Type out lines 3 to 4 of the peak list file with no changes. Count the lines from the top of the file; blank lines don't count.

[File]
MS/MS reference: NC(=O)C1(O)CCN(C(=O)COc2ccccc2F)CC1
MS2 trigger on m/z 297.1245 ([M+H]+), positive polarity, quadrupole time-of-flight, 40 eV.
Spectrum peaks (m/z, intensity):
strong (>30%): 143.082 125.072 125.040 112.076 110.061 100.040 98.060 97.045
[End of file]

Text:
Spectrum peaks (m/z, intensity):
strong (>30%): 143.082 125.072 125.040 112.076 110.061 100.040 98.060 97.045